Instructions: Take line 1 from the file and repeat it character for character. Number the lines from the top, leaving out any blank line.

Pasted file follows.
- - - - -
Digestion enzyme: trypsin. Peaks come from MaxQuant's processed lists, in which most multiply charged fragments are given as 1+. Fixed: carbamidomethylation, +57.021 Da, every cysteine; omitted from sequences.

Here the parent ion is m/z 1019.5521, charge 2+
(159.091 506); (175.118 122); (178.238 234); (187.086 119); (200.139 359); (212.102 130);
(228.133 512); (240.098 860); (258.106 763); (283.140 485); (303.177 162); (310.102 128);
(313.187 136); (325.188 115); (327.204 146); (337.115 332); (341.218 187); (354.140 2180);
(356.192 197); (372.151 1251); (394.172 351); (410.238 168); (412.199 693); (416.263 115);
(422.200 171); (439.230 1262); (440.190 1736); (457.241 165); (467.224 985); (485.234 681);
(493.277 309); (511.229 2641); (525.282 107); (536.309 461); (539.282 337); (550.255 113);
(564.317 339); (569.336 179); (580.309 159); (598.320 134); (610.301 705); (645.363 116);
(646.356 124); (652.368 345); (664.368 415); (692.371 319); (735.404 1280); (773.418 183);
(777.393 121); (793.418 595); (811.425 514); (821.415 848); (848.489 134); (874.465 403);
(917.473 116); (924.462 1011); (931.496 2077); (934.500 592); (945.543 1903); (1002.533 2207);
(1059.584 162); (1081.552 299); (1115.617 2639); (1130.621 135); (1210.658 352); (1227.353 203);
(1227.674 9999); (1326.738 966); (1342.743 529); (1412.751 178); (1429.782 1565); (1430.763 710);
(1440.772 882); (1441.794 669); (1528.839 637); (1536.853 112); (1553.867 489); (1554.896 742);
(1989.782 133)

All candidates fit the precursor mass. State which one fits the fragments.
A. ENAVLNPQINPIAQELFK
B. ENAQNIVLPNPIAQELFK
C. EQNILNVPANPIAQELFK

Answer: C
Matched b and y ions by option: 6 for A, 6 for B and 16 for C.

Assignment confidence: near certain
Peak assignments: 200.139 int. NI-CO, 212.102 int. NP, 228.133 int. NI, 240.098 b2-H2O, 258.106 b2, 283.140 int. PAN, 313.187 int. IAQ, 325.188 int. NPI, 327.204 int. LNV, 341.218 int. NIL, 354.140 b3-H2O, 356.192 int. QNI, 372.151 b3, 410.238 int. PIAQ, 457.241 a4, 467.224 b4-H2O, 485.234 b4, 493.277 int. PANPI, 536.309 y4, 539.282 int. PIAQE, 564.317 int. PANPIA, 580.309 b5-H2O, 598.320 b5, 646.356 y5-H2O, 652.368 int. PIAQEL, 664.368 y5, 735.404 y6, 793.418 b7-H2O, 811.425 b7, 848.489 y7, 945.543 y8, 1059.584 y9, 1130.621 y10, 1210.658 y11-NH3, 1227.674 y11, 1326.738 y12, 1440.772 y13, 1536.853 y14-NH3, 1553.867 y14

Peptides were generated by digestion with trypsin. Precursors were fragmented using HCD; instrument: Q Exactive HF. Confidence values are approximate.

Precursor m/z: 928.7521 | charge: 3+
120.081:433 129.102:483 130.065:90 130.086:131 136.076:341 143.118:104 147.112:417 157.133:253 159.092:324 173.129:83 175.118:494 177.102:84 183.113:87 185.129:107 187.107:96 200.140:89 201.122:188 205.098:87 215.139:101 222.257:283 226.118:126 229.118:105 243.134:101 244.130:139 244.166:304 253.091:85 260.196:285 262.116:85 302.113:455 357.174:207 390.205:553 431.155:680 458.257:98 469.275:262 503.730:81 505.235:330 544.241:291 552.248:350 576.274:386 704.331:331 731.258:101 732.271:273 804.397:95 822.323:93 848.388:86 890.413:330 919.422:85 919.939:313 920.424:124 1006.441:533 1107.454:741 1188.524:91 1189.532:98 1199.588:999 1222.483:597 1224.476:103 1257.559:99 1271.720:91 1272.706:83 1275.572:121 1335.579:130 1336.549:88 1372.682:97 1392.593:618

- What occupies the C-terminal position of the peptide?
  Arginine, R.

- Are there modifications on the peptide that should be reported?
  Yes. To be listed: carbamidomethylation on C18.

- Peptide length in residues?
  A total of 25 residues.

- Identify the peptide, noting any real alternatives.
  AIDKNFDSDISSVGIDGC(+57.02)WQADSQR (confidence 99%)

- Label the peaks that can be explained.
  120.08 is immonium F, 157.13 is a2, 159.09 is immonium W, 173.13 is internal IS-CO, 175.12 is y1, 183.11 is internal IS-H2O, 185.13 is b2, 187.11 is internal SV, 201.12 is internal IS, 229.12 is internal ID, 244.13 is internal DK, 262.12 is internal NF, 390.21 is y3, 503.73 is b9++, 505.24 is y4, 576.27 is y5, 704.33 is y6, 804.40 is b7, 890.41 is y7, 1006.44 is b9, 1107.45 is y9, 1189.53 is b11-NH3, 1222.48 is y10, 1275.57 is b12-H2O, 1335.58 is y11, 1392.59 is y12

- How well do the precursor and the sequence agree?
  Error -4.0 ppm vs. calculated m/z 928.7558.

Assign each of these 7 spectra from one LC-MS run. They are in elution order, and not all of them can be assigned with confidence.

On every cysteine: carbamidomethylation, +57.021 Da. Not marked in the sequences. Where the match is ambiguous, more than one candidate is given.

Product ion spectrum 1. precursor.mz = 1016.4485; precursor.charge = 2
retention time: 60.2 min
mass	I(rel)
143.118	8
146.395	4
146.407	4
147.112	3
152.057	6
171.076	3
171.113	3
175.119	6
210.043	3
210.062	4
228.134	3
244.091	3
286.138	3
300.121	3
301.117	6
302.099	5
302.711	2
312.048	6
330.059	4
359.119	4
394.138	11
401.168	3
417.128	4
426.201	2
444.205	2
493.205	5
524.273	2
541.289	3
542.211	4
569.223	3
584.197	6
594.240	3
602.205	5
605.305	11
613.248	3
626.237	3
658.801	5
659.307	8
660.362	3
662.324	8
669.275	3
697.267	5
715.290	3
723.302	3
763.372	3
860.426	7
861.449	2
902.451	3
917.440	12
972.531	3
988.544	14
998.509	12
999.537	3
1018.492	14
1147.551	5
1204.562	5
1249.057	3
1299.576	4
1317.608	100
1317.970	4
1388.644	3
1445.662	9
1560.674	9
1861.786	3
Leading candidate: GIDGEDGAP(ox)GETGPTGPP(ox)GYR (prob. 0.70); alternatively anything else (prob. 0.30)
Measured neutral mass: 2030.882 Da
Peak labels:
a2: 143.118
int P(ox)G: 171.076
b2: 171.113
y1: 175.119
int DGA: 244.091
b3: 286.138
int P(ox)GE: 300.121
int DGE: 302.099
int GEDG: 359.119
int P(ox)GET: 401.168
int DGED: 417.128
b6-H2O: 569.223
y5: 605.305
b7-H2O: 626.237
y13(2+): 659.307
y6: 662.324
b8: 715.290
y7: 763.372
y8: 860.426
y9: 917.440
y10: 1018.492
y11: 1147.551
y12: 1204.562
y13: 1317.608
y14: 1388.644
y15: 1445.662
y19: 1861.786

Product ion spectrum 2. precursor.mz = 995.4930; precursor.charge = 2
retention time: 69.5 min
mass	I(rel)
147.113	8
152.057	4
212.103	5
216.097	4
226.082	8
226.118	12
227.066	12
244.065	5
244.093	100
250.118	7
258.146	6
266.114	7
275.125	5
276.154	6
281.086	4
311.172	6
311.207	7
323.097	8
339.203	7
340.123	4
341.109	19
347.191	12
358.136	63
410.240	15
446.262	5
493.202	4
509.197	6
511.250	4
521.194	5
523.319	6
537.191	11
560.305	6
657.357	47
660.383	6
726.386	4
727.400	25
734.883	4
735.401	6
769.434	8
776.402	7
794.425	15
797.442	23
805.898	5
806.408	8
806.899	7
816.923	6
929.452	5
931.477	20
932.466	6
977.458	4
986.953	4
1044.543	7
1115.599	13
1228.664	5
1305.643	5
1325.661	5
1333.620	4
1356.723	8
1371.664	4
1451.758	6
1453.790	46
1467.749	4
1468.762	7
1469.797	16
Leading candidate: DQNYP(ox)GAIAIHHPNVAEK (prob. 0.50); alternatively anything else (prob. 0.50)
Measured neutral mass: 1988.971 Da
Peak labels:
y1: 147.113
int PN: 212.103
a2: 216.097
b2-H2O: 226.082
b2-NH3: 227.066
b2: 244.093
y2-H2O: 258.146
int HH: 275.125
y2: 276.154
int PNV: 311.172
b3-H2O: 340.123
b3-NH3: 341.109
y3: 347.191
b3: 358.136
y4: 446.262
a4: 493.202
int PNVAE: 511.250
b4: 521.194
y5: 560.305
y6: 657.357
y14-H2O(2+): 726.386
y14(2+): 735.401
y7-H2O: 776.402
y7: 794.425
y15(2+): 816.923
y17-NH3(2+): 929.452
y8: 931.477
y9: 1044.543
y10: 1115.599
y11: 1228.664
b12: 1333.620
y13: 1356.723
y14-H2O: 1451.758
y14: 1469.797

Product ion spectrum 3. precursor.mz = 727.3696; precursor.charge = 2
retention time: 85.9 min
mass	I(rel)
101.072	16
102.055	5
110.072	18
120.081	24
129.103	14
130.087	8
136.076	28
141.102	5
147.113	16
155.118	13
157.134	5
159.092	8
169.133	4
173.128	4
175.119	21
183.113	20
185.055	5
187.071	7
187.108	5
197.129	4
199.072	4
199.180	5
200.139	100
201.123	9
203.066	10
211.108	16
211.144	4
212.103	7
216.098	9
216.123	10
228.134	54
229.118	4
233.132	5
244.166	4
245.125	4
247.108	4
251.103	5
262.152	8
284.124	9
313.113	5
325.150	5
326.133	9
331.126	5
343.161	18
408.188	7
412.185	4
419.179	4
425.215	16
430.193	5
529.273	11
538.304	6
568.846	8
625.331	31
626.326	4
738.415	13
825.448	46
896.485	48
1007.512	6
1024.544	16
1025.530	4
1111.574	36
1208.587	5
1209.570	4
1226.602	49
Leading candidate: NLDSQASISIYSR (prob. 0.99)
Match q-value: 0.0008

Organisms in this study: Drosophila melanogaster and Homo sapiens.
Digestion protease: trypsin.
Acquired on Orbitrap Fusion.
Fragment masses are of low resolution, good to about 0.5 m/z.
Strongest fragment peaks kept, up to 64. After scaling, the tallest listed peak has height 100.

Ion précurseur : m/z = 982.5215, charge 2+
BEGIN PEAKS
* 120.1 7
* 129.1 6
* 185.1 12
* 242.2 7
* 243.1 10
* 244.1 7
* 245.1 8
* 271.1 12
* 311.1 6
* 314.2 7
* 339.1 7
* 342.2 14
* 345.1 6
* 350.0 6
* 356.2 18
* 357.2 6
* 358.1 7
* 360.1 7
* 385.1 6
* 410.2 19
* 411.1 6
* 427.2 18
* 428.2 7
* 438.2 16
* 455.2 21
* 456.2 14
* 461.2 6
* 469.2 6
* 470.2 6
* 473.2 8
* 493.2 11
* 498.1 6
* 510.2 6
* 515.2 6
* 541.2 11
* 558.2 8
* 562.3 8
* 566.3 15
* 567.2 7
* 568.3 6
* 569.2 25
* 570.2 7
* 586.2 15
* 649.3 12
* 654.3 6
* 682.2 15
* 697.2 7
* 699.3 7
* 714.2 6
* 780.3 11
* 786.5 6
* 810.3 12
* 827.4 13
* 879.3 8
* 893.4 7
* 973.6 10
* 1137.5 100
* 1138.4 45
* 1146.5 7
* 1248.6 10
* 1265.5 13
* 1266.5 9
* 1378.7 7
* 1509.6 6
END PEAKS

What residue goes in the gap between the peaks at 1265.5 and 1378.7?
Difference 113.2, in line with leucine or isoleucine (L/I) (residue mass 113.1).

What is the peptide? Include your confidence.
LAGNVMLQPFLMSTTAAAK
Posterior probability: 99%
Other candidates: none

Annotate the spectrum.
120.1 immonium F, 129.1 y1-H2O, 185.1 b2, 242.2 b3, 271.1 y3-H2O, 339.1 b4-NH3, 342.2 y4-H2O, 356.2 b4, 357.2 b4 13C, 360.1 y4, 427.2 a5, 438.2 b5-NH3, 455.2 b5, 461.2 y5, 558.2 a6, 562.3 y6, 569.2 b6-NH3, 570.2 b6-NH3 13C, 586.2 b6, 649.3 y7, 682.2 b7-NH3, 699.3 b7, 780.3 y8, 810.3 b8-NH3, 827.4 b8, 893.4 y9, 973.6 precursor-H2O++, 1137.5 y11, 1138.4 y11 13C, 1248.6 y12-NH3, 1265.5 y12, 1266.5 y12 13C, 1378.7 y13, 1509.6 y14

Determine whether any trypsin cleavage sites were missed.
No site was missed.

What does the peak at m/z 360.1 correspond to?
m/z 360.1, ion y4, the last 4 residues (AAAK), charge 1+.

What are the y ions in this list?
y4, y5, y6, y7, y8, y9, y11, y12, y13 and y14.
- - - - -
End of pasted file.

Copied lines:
Digestion enzyme: trypsin. Peaks come from MaxQuant's processed lists, in which most multiply charged fragments are given as 1+. Fixed: carbamidomethylation, +57.021 Da, every cysteine; omitted from sequences.